I’ve always been a fan of Margaret Mitchell’s Gone with the Wind. I have the novel, the movie, have books about the movie, and collect every article I can on it. I know of two museums devoted to Mitchell’s novel–one is in Jefferson, Texas and one in the Atlanta area. I intend to visit both of them. I’m designing a college course of Civil War fiction, and I intend Gone with the Wind to be one of the works we study. Certainly, the novel was one of the books that inspired me to write my own, Stories of the Confederate South.
I just finished Michener’s book, Literary Reflections: Michener on Michener, Margaret Mitchell, Ernest Hemingway, Truman Capote & Others (Forge 1993). One section was devoted to Gone with the Wind, and I was delighted to read Michener’s thoughts on Ms. Mitchell and on the novel. I’ve always admired Michener as a writer, though I’ve only read two of his novels–Caravans (about Afghanistan) and The Covenant (a prophetic work about South Africa). One late night when I lived in Naples, Florida, I remember hearing him interviewed on a distant talk radio program. That is one of the memories we writers have, one of the trigger experiences that plunged us into the brutal world of writing.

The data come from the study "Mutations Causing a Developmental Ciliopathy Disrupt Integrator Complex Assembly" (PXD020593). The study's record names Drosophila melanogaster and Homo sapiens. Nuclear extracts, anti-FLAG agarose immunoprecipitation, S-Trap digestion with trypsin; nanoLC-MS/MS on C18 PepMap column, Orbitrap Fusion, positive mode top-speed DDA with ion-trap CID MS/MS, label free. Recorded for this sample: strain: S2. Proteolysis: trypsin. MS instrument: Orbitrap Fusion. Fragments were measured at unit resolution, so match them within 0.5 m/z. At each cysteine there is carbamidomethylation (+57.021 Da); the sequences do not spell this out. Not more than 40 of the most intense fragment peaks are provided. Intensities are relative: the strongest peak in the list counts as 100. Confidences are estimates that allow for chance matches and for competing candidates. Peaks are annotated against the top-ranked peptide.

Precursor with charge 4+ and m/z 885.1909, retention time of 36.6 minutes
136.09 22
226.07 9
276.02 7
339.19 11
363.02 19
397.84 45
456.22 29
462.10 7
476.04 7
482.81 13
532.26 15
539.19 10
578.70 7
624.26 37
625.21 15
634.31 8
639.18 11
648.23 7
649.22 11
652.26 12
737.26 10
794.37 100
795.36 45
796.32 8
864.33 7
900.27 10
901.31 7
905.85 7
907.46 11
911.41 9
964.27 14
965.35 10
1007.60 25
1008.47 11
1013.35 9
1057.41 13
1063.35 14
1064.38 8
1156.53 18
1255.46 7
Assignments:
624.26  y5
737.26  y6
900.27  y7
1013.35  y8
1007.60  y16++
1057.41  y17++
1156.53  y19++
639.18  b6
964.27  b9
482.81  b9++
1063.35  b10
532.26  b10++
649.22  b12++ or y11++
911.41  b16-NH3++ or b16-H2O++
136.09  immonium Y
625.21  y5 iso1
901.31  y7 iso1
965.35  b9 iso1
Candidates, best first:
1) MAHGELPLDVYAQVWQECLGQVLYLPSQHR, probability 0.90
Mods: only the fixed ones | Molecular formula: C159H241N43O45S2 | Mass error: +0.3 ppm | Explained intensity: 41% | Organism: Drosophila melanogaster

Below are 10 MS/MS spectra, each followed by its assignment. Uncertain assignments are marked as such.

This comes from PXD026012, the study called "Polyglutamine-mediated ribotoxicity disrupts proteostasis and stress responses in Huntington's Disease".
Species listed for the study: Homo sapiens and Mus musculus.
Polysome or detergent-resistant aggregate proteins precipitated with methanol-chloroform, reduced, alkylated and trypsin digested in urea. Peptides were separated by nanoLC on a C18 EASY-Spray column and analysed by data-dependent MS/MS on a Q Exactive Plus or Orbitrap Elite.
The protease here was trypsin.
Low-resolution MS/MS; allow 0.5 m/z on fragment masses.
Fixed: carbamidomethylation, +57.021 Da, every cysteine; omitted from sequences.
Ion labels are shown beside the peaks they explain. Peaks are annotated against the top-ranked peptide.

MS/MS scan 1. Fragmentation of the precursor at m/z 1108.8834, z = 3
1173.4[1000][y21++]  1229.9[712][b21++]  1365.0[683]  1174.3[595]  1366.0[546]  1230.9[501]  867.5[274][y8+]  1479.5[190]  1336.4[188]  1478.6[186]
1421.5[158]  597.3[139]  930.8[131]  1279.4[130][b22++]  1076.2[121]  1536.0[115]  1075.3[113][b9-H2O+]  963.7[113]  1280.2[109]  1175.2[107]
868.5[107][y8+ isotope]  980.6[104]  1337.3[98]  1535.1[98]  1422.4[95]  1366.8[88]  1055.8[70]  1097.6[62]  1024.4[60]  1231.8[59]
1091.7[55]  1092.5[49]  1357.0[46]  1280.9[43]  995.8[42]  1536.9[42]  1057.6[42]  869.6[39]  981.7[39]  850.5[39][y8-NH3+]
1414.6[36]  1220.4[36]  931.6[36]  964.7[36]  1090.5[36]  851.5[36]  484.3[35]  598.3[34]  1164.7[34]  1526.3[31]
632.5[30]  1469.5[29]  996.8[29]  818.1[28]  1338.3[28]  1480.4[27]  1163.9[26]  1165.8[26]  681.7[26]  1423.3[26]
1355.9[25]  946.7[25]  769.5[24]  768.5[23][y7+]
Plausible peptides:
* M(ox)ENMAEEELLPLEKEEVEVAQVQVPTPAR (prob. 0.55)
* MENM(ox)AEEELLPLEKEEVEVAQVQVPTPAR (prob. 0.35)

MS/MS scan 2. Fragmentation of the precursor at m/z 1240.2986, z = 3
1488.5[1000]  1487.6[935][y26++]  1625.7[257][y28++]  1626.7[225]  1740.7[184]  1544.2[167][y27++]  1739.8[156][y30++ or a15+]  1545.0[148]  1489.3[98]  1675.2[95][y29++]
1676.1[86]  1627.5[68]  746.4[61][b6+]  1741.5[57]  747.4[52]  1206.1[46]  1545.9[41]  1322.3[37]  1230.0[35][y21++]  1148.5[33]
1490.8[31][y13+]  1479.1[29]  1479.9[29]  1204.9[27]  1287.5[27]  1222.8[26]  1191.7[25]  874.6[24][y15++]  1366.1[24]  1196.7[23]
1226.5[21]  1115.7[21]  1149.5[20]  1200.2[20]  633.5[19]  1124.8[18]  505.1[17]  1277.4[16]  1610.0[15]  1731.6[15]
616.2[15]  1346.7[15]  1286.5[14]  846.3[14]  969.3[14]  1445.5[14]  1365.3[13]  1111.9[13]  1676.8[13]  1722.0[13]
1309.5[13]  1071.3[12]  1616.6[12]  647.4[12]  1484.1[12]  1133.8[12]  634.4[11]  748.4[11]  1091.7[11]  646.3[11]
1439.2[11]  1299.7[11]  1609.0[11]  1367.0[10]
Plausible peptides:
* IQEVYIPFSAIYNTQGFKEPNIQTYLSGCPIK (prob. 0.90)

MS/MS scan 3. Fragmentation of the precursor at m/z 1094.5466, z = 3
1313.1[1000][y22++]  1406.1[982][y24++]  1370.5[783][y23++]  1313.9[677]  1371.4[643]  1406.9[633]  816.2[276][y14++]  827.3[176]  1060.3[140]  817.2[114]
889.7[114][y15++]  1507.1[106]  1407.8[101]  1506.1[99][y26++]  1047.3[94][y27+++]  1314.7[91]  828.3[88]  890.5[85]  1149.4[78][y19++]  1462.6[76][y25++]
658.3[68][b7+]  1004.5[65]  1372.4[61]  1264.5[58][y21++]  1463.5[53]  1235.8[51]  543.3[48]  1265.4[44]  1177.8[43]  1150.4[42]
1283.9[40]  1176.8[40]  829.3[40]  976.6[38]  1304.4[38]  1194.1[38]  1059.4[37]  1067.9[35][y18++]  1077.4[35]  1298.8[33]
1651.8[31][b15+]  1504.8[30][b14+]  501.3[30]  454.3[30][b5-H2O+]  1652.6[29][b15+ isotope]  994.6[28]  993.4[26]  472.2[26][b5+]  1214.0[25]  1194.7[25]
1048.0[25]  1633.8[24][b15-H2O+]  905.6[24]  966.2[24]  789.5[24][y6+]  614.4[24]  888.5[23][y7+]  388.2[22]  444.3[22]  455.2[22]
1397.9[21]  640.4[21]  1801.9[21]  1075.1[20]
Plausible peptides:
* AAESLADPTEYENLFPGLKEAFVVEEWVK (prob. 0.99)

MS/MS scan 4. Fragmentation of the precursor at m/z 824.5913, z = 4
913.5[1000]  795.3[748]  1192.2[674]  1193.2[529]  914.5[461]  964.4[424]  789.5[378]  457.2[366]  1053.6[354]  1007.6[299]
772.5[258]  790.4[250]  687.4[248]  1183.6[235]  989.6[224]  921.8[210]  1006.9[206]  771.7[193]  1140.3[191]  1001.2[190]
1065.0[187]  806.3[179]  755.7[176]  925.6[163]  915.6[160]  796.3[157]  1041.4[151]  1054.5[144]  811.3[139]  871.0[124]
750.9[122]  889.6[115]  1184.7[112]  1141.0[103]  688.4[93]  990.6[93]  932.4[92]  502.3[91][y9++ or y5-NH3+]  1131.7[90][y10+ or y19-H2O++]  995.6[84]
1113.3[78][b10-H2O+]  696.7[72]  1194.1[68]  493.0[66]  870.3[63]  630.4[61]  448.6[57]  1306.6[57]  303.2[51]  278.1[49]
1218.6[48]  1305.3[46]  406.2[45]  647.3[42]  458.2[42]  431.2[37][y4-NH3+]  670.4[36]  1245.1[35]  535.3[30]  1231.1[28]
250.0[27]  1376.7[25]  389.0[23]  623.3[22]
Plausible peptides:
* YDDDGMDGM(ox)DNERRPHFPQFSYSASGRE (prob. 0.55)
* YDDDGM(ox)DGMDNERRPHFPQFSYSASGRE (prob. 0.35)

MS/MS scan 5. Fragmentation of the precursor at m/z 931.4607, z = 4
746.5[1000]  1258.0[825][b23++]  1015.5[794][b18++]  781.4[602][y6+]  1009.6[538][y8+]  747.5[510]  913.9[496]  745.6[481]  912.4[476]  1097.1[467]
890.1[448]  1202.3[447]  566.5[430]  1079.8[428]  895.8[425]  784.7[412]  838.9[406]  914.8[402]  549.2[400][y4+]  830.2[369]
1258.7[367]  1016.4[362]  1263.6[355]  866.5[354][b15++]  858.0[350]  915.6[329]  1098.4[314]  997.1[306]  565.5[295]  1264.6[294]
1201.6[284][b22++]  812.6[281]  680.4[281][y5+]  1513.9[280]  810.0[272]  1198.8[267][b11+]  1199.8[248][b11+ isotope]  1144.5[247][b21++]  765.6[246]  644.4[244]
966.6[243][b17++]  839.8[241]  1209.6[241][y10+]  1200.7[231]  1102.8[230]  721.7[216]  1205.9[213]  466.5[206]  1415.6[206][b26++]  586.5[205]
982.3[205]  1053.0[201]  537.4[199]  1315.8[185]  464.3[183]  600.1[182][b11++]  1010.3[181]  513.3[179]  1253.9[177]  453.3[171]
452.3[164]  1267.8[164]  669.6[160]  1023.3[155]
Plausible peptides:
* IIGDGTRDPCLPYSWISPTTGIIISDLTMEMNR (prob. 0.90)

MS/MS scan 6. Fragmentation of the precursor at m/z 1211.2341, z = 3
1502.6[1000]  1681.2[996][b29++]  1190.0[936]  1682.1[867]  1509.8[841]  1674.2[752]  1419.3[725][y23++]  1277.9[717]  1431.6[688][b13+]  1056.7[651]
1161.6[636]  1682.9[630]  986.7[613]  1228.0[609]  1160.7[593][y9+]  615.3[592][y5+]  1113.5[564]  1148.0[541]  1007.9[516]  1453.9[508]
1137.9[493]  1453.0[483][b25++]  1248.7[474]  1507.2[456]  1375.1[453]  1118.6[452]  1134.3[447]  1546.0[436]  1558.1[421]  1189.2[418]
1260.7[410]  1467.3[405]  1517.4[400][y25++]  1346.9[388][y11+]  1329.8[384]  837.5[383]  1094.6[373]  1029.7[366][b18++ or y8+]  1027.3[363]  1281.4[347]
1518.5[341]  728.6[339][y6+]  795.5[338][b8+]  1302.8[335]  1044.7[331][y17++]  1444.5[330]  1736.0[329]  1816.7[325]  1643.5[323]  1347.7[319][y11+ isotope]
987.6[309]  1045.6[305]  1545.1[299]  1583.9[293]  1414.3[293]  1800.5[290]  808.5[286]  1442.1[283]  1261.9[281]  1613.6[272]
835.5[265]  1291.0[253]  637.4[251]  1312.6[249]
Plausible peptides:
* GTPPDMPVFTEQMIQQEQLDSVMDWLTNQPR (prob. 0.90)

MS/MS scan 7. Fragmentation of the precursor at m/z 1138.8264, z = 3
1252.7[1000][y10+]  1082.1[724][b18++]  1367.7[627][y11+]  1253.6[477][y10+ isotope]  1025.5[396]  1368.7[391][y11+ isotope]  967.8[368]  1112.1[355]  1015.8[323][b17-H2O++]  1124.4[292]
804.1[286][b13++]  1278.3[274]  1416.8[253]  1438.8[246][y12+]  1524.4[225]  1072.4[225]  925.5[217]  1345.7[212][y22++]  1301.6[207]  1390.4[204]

Here are some quotations from Michener’s book concerning Mitchell and Gone with the Wind:
“[T]he things Scarlet set her mind on were unthinkable” (205)
“[C]ritics will have to grapple with the problem of why her novel has remained so readable and so important to so many people” (207)
“Within a year of publication, 1,383,000 copies had been sold. Today  sales stand at about 21,000,000” (207)
“[T]his story of a saucy French-Irish girl of sixteen facing up to the Civil War and holding her family together through the post-war reconstruction became more than a mere novel. It became a symbol” (208).
“Primarily, however, it is the South that changes, altered by war and defeat and social upheaval and stark determination to reestablish itself” (220).
Trivia: Mitchell’s original title was “Tomorrow is Another Day.” Scarlett’s original name was Pansy (after Mitchell’s favorite flower).